John Brajcic's must-read account of the navigational dangers of BC's north and central coast


Read on The Common Sense Canadian

As a fisherman who has worked his whole life on the coast of BC, I have many concerns about oil tankers leaving Kitamaat (proper spelling double “a” and it means ‘people of the snow’).

All of the discussions, I have heard, have been about concerns regarding pipeline ruptures and what can happen on the land route. My concern is what will happen if there is a loaded oil tanker heading to sea and it hits a reef or shore or breaks up causing another Exxon Valdez.

Our family has a long history in the area. My father started fishing there in the 30’s and in 1949, at the age of 13, I went out on his seine boat. In 1957 I became a Captain of a seiner and I fished the area for over 50 years, usually from 5 -20 weeks per year. At present my son operates our family’s seiner and continues to fish this area. Our combined family’s presence in this area is over 80 years.

I have been hired by Fisheries and Oceans Canada to participate in stock assessments for salmon and herring. In 1968 we were hired by Shell Oil Company to assist in the positioning of Sedco’s drill rig in Hecate Straits.

We have spent so much time in Fisheries and Oceans Canada designated area 6 that lifelong friends – the late Alan Hall of Kitamaat and Johnny Clifton of Hartley Bay – were made. I have seen the waterfall at Butedale frozen solid, bone dry and running so hard you could not tie up your boat.

With our family’s 80 plus years of fishing in the Whale Channel area we have firsthand knowledge of tides, weather, types of fish and bird life. The area from Kitamaat to Hecate Straits is designated Area 6, by Fisheries and Oceans Canada and is the most consistent salmon producing region in British Columbia with runs in the odd and even years.

In Area 6 there is:

  • Within the Central coast area 128 salmon bearing streams
  • Kitasu Bay to McInnes Island is a major herring spawning ground
  • All 5 species of salmon, herring, crab, mussels, clams, abalone, prawns, eulachons, pilchards, hake, geoduck, mackerel, halibut cod, pollock, otters, eagles and many birds, plus whales and porpoises
  • Tides that fluctuate over 20 feet causing currents of up to 5 knots
  • Being a region of heavy snow and glaciers there are very strong freshets from May to the end of July
  • The outflow winds from Douglas Channel can be extreme during summer and winter
  • Weather in Hecate Straits – because of strong complex currents, waves have been recorded up to 30 metres. The highest wind gusts recorded for November, December, January, February and March is 180 -190-plus km per hour.
  • If a ship enters Laredo Channel from Hecate Straits at McInnes Island the tanker would have Lenard Shoal and Moody Bank at the bottom of Aristazabl Island. On the east side of Aristazabl Island there are 2 very dangerous rocks known as Wilson and Moorhouse. Campania Sound is also a very treacherous body of water from Dupont Island to Hecate Straits.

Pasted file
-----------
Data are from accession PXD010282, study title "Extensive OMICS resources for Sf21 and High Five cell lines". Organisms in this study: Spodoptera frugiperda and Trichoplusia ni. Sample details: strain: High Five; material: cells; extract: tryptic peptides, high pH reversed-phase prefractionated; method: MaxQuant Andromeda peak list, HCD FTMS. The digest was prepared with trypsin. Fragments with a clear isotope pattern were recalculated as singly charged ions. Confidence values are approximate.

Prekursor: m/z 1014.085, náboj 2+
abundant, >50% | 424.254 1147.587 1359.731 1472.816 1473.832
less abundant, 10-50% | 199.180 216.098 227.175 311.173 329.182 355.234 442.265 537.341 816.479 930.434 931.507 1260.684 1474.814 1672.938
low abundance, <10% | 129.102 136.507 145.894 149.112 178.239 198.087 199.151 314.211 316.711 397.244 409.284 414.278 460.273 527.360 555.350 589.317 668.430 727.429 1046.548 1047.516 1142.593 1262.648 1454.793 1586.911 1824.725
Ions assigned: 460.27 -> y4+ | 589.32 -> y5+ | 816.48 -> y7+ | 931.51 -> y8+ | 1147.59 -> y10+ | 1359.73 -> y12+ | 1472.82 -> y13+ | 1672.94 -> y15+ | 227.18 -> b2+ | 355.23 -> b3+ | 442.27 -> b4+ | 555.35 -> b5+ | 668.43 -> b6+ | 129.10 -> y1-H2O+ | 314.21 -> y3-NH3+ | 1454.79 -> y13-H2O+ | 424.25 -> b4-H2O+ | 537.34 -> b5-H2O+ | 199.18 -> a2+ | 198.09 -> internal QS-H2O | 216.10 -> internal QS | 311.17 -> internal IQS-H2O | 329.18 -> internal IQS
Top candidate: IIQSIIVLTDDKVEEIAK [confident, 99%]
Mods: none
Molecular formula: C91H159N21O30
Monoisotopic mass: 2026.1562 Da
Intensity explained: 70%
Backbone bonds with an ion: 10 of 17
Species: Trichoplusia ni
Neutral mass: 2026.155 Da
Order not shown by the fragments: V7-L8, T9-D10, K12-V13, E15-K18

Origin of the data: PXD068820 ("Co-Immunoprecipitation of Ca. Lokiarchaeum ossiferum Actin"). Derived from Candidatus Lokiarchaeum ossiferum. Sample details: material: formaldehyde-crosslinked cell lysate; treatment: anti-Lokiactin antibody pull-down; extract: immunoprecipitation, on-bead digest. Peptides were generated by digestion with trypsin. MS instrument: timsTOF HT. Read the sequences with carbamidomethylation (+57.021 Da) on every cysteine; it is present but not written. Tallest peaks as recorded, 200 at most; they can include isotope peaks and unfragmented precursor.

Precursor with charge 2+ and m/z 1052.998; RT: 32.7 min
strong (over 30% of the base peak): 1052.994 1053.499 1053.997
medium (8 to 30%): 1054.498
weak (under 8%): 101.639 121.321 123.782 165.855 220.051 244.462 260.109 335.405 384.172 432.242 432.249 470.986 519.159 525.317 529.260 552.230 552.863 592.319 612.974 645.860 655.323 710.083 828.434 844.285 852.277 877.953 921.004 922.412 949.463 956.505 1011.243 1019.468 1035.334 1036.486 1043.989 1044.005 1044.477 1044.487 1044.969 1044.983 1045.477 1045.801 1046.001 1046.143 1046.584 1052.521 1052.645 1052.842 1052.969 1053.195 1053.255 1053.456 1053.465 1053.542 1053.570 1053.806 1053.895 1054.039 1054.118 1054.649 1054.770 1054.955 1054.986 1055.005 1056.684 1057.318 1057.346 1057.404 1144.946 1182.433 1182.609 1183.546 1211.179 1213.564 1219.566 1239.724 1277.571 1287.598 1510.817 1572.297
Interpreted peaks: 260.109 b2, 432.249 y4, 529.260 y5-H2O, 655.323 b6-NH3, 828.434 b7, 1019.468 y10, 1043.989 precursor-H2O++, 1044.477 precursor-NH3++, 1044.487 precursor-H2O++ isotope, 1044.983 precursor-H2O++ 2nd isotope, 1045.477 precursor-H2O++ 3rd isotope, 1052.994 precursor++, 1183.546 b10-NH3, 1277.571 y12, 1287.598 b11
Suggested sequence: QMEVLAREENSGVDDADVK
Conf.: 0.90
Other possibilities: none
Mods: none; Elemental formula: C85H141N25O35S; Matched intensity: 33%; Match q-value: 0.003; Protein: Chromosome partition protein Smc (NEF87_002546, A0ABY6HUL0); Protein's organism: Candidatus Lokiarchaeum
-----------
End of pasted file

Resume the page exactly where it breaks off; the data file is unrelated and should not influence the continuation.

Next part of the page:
There are many rocks and to name a few, Bortwick, Cort, Ness, Evans, Cliff and Janion also Yares Shoal. This area is a minefield of reefs. These rocks are spread out between Rennison Island, Banks Island and Campania Island. This route would be extremely dangerous to tanker traffic. Using the Otter Pass route, Nepean rock becomes a very prominent problem for ships’ travel.

Should a major oil spill occur I feel an oil boom would not be able to contain it because of the velocity of the current in this area and the oil could travel 20-50 miles in one 6 hour tide. This area is not the Mediterranean or a lagoon.

If a spill occurred in Laredo Channel the herring spawning area at Kitasu Bay to Price Island could be totally destroyed, possibly forever. The eel grass which the herring need to spawn on could be wiped out. Some years over 10,000 tons of herring spawn in this area.

A spill at freshet time would be the most devastating. Due to the differences of its viscosity, salt water is heavier and would be lower and the fresh water being lighter, becomes a shallow layer at the surface. The juvenile salmon live in this fresh water layer as they migrate to sea. The juvenile salmon jump like raindrops and if they were migrating in a spill area the oil could wipe out an entire run. Some streams could become barren of salmon.

I have tried to point out, so people know, the dangers of the entire marine area and what could happen if there is ever a spill. I have spent my entire life around Princess Royal Island and the vicinity. I personally am totally opposed to the Kitamaat terminal for oil tankers.

John Brajcich and his family have been commercial fishermen on BC’s north and central coast – where oil supertankers would pass – for some eighty years.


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